Bond Issue Leads to CDS Decline

Credit default swaps in U.S. fall as Verizon issues record $49 billion in bonds.

A gauge of U.S. company credit risk declined as Verizon Communications Inc. completed a record corporate-bond offering.

The Markit CDX North American Investment Grade Index, a credit-default swaps benchmark that investors use to hedge against losses or to speculate on creditworthiness, fell 1.8 basis points to a mid-price of 76.2 basis points as of 4:17 p.m. in New York, according to prices compiled by Bloomberg. The measure typically falls as investor confidence improves and climbs as it deteriorates.

Investors watched the second-largest U.S. phone carrier’s $49 billion, eight-part bond sale today to see how the market would react to the issuance, according to Marc Pinto, head of corporate bond strategy at Susquehanna International Group LLP in New York. After Verizon’s offering, which was more than double Apple Inc.’s $17 billion transaction in April, the company’s swaps declined to the lowest level in a week.

“Everybody is focusing on Verizon,” Pinto said in a telephone interview before the deal priced. “It’s the most important thing that’s happening today, and everything feeds out of that one sale.”

Credit swaps pay the buyer face value if a borrower fails to meet its obligations, less the value of the defaulted debt. A basis point equals $1,000 annually on a contract protecting $10 million of debt.

 

Verizon Offering

Proceeds from the offering will help the New York-based company purchase Vodafone Group Plc’s 45 percent stake in Verizon Wireless for $130 billion.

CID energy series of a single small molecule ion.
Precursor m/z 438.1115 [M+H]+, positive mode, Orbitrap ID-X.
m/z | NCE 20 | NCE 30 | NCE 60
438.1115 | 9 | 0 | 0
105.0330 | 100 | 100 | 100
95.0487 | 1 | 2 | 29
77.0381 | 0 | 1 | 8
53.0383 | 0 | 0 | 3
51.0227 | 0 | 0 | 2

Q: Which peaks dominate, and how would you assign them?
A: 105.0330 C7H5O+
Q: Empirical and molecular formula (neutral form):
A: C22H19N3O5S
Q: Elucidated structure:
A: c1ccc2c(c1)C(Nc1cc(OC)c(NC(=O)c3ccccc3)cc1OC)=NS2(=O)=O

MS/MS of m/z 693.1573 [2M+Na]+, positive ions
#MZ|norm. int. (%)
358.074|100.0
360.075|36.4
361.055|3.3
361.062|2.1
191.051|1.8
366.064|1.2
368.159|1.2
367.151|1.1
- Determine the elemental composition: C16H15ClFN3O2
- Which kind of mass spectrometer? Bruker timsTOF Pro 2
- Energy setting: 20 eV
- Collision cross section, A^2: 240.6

Five-year credit swaps tied to Verizon debt fell 14 basis points to 87.5 basis points as of 3:47 p.m. in New York, according to data provider CMA, which is owned by McGraw-Hill Financial Inc. and compiles prices quoted by dealers in the privately negotiated market.

Earlier this week, swaps for the company climbed to as high as 111.7, the highest intraday level since May 2010.

Defaults on global junk bonds fell last month, according to a report dated yesterday by Moody’s Investors Service.

The trailing 12-month global speculative-grade default rate was 2.9 percent in August, down from 3 percent in July, according to the rating company.

The U.S. speculative-grade default rate dropped to 2.8 percent last month from 2.9 percent in July. Moody’s forecasts the global rate to climb to 3.1 percent at the end of this year.

The risk premium on the Markit CDX North American High Yield Index, a credit-swaps benchmark tied to speculative-grade bonds, fell 7.5 basis points to 368.3, Bloomberg prices show.

The average extra yield investors demand to hold dollar-denominated, investment-grade corporate bonds rather than similar-maturity Treasuries widened 1 basis point to 133.5 basis points, Bloomberg data show. The measure for speculative-grade, or junk-rated, debt widened 4.7 basis points to 600.2.

Investment-grade debt is rated Baa3 or higher at Moody’s and at least BBB- by Standard & Poor’s.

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